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Prof. Dr. Gerhard Rempe
Director at the Max Planck Institute of Quantum Optics
Hans-Kopfermann-Straße 1
D-85748 Garching near Munich (Germany)
Phone: +49 89 32905 701
E-mail: gerhard.rempe@...

Jessica Gruber
Press Officer & Communication Manager
Max Planck Institute of Quantum Optics
Hans-Kopfermann-Straße 1
D-85748 Garching near Munich (Germany)
Phone.: +49 89 32905 235
E-mail: jessica.gruber@mpq.mpg.de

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EU Awards 10 Million Euros to a Consortium to Speed up the Development of Quantum Internet

A new Europe-wide programme on advancing technologies for quantum
networks is being launched.

October 29, 2018

“It is like a dream comes true,” says Gerhard Rempe, Director at the Max Planck Institute of Quantum Optics and head of the Quantum Dynamics Division. For years the professor has pursued the goal to set up scalable multi-node quantum networks. Now, the realization of his vision gets a boost by a new European ‘Quantum Flagship Programme’. As of today, the European Commission (EC) has granted 10 million euros to the development of a blueprint for a future quantum internet. “In fact, the Quantum Internet Alliance is ranked first among all proposals accepted in the quantum communications pillar,” Rempe emphasizes.

Quantum Internet Alliance Zoom Image
Quantum Internet Alliance

The blueprint will be developed by the Quantum Internet Alliance, a consortium of leading quantum research groups – including the Max Planck Institute of Quantum Optics – and high tech companies in Europe led by QuTech from Delft University in The Netherlands. The aim of the consortium is to develop the necessary technology for such a quantum internet, ensuring a leading role for European industry in this emerging field of technology. The funds granted by the EC are part of a first phase of funding from the one billion euros 10-years Flagship Programme.

A quantum internet uses an intriguing quantum phenomenon to connect different nodes in a network. In a classical network connection, nodes exchange information by sending electrons or photons hence and forth, making them vulnerable for eavesdropping. In a quantum network, the nodes are connected by ‘entanglement’, where a change in the state of one node instantly affects the others without exchanging information. This allows for communication that is inherently secure by nature. Applications of networks based on quantum entanglement include improving the security of for instance financial transactions, and could give inherently secure networks.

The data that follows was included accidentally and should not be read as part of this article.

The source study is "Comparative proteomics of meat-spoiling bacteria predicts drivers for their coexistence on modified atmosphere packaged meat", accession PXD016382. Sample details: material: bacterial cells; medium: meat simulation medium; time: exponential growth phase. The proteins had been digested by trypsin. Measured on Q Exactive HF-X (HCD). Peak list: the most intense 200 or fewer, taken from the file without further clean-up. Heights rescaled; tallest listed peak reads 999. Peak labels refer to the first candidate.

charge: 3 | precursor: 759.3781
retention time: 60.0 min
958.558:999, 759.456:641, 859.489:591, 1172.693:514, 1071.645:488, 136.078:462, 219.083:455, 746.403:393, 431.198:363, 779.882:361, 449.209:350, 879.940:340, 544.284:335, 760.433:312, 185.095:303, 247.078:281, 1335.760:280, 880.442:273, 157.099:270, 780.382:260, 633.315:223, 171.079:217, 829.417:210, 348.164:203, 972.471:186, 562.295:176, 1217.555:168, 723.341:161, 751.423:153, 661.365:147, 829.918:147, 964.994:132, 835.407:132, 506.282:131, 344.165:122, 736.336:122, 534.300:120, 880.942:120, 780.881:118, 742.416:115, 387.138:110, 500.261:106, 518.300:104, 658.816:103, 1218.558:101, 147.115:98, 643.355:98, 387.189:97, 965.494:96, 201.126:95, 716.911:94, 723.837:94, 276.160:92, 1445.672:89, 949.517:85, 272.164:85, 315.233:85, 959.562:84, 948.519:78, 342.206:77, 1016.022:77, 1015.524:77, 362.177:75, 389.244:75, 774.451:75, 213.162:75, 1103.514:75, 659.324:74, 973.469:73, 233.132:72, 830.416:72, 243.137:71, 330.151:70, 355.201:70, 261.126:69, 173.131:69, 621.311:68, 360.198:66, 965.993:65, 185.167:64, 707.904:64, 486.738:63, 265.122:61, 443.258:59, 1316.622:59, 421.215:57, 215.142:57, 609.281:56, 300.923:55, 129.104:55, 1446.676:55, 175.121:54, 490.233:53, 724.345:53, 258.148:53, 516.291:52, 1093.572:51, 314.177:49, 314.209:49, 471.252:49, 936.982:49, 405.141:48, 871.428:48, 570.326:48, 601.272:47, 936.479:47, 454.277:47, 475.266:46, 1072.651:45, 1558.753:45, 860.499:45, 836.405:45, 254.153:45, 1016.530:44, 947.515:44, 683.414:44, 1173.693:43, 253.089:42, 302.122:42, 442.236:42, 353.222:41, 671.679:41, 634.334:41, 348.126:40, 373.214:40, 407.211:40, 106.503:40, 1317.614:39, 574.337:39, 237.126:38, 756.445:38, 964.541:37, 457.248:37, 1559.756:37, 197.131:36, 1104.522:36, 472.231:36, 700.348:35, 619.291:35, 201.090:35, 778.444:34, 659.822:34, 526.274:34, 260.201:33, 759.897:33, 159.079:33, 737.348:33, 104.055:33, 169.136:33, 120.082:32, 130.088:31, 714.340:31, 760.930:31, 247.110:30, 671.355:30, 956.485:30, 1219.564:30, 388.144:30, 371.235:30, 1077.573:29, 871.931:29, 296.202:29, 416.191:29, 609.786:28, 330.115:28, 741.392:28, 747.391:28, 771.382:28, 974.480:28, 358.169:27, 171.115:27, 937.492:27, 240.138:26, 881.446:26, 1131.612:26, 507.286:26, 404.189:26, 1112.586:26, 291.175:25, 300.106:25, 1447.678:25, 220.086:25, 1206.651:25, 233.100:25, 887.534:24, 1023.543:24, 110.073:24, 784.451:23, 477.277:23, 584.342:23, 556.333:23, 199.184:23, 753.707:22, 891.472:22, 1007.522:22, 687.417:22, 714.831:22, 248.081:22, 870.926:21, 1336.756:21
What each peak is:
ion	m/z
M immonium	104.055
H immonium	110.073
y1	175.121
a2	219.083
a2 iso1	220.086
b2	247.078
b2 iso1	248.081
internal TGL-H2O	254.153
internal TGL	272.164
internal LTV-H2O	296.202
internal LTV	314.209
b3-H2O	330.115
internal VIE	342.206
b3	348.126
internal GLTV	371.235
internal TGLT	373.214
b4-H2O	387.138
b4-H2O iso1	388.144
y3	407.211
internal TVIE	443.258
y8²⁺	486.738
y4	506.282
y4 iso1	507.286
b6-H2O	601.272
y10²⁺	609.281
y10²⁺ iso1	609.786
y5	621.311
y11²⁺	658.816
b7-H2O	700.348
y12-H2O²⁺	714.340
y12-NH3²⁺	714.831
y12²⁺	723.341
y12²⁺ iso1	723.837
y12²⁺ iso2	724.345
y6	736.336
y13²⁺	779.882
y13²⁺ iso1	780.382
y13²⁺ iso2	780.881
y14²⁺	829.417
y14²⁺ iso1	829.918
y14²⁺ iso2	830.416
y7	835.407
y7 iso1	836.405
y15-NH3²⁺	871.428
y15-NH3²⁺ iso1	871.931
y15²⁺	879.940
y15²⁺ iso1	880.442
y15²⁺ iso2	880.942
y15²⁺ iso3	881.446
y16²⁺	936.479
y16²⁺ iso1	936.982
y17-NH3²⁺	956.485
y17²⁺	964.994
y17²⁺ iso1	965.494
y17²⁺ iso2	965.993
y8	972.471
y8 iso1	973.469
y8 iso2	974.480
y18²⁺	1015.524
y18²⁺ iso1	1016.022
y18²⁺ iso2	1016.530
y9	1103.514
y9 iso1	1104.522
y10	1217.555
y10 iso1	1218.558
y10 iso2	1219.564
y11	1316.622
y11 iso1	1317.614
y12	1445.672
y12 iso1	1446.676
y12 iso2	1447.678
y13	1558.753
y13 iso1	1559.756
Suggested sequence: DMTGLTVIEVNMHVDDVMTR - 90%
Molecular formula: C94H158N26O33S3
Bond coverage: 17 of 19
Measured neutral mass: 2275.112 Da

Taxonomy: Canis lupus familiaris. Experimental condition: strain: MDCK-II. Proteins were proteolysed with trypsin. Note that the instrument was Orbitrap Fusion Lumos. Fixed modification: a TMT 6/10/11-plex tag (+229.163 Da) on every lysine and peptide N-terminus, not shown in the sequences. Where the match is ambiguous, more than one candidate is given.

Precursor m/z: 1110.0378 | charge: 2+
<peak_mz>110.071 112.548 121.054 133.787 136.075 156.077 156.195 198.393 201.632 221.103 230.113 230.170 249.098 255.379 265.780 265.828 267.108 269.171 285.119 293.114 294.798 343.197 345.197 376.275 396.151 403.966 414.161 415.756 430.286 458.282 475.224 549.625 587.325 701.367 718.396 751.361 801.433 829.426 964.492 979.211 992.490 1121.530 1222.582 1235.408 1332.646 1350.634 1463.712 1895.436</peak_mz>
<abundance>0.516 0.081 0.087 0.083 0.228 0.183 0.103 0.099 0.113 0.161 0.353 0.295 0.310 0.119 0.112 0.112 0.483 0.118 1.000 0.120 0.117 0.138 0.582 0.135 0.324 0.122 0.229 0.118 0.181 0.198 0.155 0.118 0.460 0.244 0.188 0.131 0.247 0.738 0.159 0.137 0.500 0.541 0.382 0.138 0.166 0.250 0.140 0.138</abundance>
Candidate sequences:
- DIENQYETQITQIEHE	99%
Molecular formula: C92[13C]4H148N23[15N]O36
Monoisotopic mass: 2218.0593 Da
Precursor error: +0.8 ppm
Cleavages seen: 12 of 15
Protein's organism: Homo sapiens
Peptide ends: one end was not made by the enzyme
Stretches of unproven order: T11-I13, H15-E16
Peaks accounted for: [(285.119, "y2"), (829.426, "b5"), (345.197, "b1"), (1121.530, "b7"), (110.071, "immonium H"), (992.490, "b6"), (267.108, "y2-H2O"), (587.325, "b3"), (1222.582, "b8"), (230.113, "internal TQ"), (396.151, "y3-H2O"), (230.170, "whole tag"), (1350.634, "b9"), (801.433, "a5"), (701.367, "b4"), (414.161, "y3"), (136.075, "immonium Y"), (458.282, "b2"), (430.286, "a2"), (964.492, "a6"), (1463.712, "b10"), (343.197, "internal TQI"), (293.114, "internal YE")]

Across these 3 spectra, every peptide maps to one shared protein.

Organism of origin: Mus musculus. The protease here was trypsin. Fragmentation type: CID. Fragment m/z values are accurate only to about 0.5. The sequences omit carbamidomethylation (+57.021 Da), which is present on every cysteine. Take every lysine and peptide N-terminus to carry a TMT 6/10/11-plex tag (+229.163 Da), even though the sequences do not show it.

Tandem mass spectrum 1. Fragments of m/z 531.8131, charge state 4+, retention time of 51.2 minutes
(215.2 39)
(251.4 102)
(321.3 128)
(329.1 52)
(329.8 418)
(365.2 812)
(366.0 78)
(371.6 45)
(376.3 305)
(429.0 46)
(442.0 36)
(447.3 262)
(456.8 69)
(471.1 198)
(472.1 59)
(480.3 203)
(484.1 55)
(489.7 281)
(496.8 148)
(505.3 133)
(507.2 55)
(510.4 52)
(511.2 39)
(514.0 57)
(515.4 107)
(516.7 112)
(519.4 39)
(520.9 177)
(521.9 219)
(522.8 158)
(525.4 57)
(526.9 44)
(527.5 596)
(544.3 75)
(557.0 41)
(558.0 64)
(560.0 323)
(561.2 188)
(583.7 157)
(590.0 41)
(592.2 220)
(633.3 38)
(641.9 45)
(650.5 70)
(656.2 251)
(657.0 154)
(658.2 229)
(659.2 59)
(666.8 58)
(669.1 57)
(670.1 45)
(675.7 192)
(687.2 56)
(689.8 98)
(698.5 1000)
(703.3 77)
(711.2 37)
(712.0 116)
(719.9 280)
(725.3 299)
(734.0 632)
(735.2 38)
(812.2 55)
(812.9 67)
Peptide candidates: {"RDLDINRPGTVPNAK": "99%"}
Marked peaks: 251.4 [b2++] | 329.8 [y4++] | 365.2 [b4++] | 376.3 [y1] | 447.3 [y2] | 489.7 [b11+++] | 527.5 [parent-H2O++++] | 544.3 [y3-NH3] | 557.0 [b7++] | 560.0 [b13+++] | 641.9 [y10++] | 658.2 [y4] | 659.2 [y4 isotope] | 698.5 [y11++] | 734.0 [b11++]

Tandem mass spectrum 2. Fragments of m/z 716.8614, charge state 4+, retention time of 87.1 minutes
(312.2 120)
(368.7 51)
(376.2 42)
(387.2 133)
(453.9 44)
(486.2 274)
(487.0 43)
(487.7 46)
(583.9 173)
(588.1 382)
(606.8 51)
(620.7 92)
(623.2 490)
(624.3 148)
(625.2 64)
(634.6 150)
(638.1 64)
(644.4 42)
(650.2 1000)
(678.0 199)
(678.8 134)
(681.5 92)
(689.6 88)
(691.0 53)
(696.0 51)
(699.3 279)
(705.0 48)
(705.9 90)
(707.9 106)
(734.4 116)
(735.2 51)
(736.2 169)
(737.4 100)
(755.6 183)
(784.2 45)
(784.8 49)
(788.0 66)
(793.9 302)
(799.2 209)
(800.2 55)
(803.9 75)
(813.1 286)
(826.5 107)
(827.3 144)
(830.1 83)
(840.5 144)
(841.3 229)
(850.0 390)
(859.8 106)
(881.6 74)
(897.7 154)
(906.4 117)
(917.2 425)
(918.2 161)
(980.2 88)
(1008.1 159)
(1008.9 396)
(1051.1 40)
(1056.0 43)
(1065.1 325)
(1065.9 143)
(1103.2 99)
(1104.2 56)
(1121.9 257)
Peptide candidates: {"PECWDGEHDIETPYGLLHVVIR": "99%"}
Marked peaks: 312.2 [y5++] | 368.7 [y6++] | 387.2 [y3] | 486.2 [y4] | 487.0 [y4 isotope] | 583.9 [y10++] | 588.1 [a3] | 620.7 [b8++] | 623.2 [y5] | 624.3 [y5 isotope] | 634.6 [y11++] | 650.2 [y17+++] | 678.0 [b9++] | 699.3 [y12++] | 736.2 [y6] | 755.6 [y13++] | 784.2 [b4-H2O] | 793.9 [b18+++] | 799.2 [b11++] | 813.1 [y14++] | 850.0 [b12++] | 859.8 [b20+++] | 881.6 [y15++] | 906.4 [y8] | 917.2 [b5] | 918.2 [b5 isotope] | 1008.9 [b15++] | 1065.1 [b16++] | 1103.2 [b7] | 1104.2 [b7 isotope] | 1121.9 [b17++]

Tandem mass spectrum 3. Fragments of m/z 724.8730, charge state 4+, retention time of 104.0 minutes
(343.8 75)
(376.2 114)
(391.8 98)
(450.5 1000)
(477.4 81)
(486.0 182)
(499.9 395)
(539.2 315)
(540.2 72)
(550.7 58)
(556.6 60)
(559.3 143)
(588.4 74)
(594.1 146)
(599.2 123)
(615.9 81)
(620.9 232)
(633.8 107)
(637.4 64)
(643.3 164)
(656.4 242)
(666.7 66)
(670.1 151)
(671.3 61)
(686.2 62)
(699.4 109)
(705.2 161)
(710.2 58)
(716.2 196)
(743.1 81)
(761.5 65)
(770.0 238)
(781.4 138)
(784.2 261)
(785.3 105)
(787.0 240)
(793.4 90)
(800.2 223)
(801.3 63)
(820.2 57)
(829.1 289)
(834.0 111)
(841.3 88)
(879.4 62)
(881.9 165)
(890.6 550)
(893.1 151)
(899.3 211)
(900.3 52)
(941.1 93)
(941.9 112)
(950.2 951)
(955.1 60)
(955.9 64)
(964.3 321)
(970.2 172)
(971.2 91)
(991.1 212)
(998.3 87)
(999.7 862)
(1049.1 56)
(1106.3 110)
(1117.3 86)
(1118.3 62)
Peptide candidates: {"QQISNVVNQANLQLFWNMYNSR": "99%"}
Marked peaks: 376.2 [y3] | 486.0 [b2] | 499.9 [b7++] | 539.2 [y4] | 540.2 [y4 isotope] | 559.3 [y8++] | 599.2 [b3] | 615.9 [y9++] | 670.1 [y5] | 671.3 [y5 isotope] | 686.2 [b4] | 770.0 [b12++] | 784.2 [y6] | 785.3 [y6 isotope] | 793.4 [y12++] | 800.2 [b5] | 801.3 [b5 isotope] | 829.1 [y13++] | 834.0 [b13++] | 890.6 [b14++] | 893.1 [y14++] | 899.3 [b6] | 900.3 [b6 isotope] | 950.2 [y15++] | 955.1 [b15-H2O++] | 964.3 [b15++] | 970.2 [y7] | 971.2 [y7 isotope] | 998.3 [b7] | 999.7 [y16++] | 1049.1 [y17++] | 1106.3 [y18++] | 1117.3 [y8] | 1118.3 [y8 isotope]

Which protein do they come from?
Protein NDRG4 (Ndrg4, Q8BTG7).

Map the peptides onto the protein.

“We are very close to building the first quantum networks with three or four nodes now. This grant allows us to speed up in order to keep Europe at the front of this fascinating field of research and technology development,” says Stephanie Wehner, professor at the Delft University and coordinator of the Quantum Internet Alliance. “Importantly, this project establishes a team of researches from computer science, engineering and physics as well as high tech industry across Europe, because we can only be successful together. By building quantum networks, we want European research groups and high-tech industry to be at the forefront of what could be a completely new field of technology.”

Realizing the potential impact of a quantum internet requires a sustained and focused effort. For instance, entanglement should be created much faster than it gets lost. With the funding of the EU Quantum Flagship, the Quantum Internet Alliance will establish the first multi-node quantum processor networks, lay the groundwork for quantum repeater technology to allow quantum bits to travel long distances, and develop the first software and network stack for allowing scalable control and software development to make a quantum internet useful.

The Quantum Internet Alliance consists of twelve leading research groups at universities from eight European countries, in close cooperation with over 20 companies and institutes. For more information please visit  http://quantum-internet.team.

The Quantum Flagship was launched in 2018 as one of the largest and most ambitious research initiatives of the European Union. With a budget of one billion euros and a duration of 10 years, the Flagship initiative brings together research institutions, academia, industry, enterprises, and policy makers, in a joint and collaborative initiative on an unprecedented scale. The main objective of the Flagship is to consolidate and expand European scientific leadership and excellence in this research area, as well as to transfer quantum physics research from the lab to the market by means of commercial applications and disruptive technologies. With over 5000 researchers from academia and industry involved in this initiative throughout its lifetime, it aims to create the next generation of disruptive technologies that will impact Europe’s society, placing the region as a worldwide knowledge-based industry and technological leader in this field. For more information please visit https://qt.eu/.

Text: QuTech (TU Delft, Niederlande), MPQ

 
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